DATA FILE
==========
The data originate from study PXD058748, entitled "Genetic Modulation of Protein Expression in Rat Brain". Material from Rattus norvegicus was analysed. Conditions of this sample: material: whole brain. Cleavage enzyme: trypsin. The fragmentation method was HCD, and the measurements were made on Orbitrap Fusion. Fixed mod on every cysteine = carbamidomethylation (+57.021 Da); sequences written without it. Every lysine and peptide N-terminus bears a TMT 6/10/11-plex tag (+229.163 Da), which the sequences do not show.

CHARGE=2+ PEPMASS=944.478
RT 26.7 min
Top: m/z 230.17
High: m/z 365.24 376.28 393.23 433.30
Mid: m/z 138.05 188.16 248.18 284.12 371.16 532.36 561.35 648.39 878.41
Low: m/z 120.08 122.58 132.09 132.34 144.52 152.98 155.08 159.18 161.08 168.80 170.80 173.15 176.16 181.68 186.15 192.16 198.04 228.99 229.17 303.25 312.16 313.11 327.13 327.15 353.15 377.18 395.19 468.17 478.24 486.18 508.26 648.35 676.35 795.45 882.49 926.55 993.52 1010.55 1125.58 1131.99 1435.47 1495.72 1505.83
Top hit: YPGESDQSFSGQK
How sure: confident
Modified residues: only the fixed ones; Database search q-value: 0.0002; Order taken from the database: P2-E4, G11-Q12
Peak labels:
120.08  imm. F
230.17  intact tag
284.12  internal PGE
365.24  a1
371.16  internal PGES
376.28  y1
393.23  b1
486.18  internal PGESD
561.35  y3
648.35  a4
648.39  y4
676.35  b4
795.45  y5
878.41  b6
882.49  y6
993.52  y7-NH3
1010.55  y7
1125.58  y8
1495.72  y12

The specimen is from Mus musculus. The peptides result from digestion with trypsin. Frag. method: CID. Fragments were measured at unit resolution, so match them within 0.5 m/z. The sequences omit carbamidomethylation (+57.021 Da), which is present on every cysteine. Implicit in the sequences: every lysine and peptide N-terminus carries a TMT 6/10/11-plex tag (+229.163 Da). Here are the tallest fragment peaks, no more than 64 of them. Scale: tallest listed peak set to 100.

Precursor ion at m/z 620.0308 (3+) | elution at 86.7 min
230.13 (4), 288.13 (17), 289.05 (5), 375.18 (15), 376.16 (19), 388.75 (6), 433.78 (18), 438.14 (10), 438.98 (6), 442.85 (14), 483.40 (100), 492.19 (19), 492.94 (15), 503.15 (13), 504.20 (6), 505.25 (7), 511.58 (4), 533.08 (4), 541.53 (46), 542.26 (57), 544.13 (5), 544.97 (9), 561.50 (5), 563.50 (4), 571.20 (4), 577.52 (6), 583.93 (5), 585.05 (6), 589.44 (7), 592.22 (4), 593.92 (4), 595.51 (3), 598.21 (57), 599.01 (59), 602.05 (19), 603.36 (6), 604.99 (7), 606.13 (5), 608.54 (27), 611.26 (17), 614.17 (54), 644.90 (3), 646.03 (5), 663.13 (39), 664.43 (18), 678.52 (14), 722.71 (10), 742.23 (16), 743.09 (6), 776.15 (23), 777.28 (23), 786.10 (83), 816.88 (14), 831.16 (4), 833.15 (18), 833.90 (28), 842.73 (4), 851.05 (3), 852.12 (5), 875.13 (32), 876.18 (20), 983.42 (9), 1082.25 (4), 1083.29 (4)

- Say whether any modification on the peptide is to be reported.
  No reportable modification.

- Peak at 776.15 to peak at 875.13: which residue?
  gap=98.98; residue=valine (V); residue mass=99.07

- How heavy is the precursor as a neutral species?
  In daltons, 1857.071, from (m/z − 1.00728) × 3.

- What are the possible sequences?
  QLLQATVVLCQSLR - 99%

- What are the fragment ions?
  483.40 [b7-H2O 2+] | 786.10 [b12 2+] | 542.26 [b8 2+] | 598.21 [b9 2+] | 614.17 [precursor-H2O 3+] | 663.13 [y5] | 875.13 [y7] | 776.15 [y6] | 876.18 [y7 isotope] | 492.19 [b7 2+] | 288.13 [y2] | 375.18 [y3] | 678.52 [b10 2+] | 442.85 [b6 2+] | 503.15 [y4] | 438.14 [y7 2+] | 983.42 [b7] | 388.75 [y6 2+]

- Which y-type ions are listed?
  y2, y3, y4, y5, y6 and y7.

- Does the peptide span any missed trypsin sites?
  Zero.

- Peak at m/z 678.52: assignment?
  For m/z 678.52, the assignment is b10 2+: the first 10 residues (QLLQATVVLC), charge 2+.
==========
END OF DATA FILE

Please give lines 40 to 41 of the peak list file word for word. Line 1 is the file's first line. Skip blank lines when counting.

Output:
- What are the possible sequences?
  QLLQATVVLCQSLR - 99%